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Life Is A Telephone Directory

For a political analyst, Kothari's memoirs offer neither politics nor analysis

Life Is A Telephone Directory
Jitender Gupta
Life Is A Telephone Directory
outlookindia.com
-0001-11-30T00:00:00+0553
Memoirs
By Rajni Kothari
Rupa Rs 295; Page: 268
Rajni Kothari is in his own words "a highly optimistic individual". Today in his mid-70s, this political scientist has been a somewhat atypical figure amongst Indian intellectuals of the post-Independence generation. Preferring an alignment first with American and then European institutions (the Ford Foundation, the Asia Foundation, the Adenauer Foundation, and so on) rather than those of the East Bloc, he was during the Cold War something of a bete noire for those Indian Marxists who regularly denounced such (now forgotten) fora as the Council for Cultural Freedom. A consummate ‘insider’ at one level, who was at various times associated with powerful political figures from Indira Gandhi to Jayaprakash Narayan, Kothari has also wished consistently to play the role of an ‘outsider’—whether in terms of his academic politics, or in the institutions that he has fostered and created. Over the years, he and a small group around him have emerged into an anti-developmentalist, anti-modernist stance, which is a long way off from his own position in about 1970. One hence begins this book with the hope that it will shed some light not just on the man, but on the collective biography of a generation of intellectuals with whom its author has been associated, and who have barely been analysed so far.

Writing an autobiography or even an intellectual memoir is of course no easy task. At the very least one needs a dose of lucidity, unless of course the purpose of the memoirs is to settle scores with the enemies one has accumulated over a lifetime. The sanctimonious tone of Kothari’s memoirs makes this latter option impossible from the outset. Aside from a few mildly-voiced criticisms directed at certain "academics, most of them leaning towards the CPI-Congress buildup" in the 1970s (such as G. Parthasarathy and Nurul Hasan), Rajni Kothari eschews polemics and instead attempts to focus on what he terms his "three passions", namely ideas, institution-building, and politics. The problem, however, is that the idea of a "memoir" largely escapes him. The best parts of the book are in fact the few pages devoted to his childhood, fortunately free of excessive psychoanalytical trappings. But regrettably, we are soon into an adulthood which—despite the interesting events that surround it—is tediously solemn. We learn that after a childhood in Gujarat and Burma, Kothari went on to Bombay University, and then to a Bachelor’s degree at the London School of Economics. He then joined the faculty of Baroda University, and was launched on his academic career without the benefit of even a Master’s degree, as he recounts proudly. So, we are faced with a sort of half-self-made man, one who largely by dint of his writing was given charge of a number of institutions by his mid-30s.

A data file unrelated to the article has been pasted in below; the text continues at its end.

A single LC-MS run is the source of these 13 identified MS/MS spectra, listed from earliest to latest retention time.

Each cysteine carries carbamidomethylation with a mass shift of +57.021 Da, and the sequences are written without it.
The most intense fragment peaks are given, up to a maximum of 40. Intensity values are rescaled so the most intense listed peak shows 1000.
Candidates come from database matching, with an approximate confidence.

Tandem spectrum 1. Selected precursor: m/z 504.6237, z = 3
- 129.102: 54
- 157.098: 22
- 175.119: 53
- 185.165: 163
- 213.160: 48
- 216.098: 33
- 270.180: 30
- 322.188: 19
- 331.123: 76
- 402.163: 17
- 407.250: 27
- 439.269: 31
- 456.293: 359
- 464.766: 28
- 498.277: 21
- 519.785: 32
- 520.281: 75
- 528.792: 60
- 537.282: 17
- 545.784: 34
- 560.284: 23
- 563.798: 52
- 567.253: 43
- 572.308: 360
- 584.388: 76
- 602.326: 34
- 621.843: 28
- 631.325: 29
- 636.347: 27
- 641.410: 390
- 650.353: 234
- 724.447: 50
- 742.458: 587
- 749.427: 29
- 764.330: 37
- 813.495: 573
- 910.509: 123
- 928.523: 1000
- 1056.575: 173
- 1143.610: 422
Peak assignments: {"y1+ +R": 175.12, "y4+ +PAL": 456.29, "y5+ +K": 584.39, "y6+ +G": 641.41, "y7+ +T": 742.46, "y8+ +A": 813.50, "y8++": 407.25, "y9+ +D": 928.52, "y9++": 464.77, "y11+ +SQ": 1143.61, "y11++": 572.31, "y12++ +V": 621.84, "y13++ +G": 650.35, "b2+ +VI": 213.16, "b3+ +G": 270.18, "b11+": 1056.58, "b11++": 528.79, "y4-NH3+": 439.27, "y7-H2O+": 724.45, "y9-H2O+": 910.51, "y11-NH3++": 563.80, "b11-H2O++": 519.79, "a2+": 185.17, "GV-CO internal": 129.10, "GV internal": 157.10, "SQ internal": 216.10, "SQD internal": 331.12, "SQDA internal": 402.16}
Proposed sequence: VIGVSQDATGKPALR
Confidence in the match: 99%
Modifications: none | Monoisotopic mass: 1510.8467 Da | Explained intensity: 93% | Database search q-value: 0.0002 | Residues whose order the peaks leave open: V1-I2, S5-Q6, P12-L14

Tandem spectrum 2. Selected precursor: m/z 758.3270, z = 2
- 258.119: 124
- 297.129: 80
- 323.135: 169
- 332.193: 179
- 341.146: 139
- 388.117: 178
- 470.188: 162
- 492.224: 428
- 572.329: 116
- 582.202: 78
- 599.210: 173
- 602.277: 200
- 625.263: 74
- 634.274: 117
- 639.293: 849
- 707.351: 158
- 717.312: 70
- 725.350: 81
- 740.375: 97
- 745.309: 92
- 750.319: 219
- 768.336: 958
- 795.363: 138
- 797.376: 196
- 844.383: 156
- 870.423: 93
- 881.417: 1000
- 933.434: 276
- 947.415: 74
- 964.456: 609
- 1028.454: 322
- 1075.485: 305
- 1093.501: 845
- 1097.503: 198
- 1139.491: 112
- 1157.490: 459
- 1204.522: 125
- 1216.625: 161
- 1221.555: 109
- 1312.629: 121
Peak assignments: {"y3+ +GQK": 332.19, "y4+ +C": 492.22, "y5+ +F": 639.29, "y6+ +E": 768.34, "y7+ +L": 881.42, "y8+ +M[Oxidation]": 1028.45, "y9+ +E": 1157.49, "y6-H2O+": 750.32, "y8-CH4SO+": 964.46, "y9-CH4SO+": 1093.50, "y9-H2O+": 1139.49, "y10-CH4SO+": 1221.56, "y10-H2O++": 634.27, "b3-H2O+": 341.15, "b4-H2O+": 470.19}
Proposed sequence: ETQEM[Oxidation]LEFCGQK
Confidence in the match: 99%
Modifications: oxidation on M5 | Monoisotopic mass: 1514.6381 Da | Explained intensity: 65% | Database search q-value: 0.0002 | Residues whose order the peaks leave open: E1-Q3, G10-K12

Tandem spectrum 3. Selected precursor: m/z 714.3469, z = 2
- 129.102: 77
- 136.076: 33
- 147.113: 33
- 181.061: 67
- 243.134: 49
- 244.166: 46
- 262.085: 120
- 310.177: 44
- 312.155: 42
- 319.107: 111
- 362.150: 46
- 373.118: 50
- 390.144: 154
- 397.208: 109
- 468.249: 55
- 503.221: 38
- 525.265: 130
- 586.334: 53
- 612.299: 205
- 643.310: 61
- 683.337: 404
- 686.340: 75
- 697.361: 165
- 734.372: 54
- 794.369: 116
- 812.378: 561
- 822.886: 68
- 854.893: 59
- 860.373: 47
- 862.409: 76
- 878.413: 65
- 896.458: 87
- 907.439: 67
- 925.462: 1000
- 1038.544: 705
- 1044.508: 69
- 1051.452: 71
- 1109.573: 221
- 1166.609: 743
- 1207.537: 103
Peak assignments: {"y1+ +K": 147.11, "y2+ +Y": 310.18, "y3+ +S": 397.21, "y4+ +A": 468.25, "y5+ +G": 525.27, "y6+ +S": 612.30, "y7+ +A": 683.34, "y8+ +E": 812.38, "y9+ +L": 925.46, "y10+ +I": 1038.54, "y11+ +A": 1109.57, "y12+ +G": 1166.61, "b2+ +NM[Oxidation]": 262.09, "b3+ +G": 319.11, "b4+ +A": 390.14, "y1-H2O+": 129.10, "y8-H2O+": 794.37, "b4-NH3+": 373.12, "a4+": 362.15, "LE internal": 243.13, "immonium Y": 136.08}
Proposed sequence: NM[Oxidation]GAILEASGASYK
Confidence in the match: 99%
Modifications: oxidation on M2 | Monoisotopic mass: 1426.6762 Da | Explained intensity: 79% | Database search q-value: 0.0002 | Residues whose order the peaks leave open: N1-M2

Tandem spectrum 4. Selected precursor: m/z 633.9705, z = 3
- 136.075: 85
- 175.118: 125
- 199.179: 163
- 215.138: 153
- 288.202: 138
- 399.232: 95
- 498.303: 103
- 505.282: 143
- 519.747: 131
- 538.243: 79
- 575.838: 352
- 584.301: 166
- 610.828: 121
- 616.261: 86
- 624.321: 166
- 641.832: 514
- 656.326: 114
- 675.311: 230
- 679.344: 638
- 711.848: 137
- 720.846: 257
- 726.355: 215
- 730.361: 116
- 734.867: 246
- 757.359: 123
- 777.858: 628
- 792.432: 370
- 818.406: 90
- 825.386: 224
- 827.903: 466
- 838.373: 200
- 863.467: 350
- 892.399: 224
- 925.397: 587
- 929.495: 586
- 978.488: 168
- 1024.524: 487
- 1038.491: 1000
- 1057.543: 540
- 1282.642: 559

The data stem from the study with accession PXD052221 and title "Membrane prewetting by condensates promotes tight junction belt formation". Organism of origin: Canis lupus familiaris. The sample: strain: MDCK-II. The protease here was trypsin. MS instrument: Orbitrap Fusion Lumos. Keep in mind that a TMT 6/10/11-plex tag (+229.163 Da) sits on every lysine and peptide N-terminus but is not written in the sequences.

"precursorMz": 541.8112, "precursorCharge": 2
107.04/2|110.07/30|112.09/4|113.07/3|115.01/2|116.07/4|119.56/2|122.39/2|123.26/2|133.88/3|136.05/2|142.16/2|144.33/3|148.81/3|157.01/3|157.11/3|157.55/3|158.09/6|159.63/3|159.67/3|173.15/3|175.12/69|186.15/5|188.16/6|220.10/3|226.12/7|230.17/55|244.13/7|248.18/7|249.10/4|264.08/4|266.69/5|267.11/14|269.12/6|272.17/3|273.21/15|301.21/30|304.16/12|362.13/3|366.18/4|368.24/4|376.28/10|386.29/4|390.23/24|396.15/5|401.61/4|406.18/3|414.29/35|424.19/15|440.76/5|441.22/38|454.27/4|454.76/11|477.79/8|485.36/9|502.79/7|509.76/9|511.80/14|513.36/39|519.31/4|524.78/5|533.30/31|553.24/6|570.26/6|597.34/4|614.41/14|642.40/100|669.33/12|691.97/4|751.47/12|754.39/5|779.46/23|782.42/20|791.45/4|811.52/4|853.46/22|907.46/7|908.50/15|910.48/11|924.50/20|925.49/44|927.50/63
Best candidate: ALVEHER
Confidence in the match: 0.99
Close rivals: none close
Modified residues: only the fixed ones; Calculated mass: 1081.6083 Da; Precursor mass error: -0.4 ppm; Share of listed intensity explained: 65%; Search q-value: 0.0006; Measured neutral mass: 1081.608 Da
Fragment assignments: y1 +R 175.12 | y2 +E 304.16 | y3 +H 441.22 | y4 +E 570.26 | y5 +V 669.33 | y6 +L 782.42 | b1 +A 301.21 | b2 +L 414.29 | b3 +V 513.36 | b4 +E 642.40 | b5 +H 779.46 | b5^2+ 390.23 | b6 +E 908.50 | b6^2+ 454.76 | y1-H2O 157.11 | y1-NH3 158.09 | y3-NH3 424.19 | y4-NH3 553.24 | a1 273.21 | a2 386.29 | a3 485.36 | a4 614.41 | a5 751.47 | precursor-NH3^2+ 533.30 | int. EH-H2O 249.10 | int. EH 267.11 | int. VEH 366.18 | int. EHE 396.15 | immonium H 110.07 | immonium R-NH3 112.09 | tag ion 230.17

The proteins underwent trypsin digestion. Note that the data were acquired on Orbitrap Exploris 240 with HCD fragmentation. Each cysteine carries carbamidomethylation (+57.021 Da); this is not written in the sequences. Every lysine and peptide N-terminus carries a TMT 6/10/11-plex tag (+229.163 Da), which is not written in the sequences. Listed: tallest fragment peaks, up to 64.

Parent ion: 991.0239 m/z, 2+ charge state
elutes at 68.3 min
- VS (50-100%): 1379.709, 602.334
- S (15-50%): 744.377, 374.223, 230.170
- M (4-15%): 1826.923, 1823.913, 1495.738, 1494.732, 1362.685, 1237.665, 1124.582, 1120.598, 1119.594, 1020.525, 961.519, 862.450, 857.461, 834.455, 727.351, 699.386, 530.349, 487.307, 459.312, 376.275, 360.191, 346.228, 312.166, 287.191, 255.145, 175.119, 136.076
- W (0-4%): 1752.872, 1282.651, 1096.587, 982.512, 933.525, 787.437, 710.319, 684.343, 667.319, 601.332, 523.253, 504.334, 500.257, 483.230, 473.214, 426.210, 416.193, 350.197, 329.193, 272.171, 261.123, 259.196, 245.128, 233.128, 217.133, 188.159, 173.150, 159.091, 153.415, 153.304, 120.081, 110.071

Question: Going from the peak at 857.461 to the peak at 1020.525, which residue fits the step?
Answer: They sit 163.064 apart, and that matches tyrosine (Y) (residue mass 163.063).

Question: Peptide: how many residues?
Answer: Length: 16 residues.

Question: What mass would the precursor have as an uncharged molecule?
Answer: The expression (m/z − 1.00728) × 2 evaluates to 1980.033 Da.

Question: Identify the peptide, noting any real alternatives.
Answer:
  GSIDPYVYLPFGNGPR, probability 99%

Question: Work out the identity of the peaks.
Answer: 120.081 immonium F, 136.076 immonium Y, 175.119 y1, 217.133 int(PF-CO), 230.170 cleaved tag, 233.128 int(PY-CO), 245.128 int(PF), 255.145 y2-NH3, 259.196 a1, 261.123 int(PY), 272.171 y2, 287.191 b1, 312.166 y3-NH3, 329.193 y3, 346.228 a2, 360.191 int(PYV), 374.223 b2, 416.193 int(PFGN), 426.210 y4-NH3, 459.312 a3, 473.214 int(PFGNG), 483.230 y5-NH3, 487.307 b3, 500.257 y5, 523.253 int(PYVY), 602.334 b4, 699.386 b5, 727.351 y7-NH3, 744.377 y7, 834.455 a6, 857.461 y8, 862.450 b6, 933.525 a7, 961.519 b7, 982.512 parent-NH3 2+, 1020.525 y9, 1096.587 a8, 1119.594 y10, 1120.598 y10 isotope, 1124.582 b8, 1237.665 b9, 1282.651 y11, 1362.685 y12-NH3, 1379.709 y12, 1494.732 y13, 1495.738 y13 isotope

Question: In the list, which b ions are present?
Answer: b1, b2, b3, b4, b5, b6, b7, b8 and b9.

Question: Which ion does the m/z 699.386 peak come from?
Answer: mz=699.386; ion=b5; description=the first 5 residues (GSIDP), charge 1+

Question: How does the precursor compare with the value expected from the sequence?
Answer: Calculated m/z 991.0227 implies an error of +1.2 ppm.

That at least is what Kothari would have us believe. If there was a political context to all of this, we do not learn of it. Instead, periodically, he lapses into summaries (and long citations) of seminar papers he has presented, lectures he has given, or books he has written. This is very dull going indeed, particularly because he is unable to make a clear presentation of the major debates within which his own work was located, or what was really at stake in the events or processes in which he participated. Typical of this is his account of the founding in 1963 of the important and controversial Centre for the Study of Developing Societies in Delhi, which he insists several times was a "truly democratic institutional structure", unlike most other academic insititutions in India. However, the reader is left somewhat mystified as to how the centre in fact came to be set up, what it was really meant to do, and who supported it.

Nor does one learn much about the rather interesting figures who were associated with that centre at various times (and with varying experiences) from D.L. Sheth and Ashis Nandy, to Sudhir Kakar. Indeed, all these characters appear curiously anaemic and lacking in the vigour that anyone who has seen them in real life knows they possess. Later in the book, in a chapter on ‘key individuals’ with whom Kothari has dealt, we get a listing of names but little else, as if a memoir was a sort of telephone directory. If striking or evocative portraits of intellectual figures are absent, the political relationships are hardly better illuminated. Kothari alludes several times to extended conversations with Indira Gandhi, but these too remain rather elusive as to their content, style or even purpose.

Why this disappointing result? Why write a wooden and lifeless book full of repetition, to sum up a life that must have been far more interesting? In this respect, it is even more remarkable that no one in Kothari’s generation has come up with something better. Faced with this fact, I must confess my own mystification. The only conclusion one can draw is that today’s aspirants to sainthood cannot write readable memoirs.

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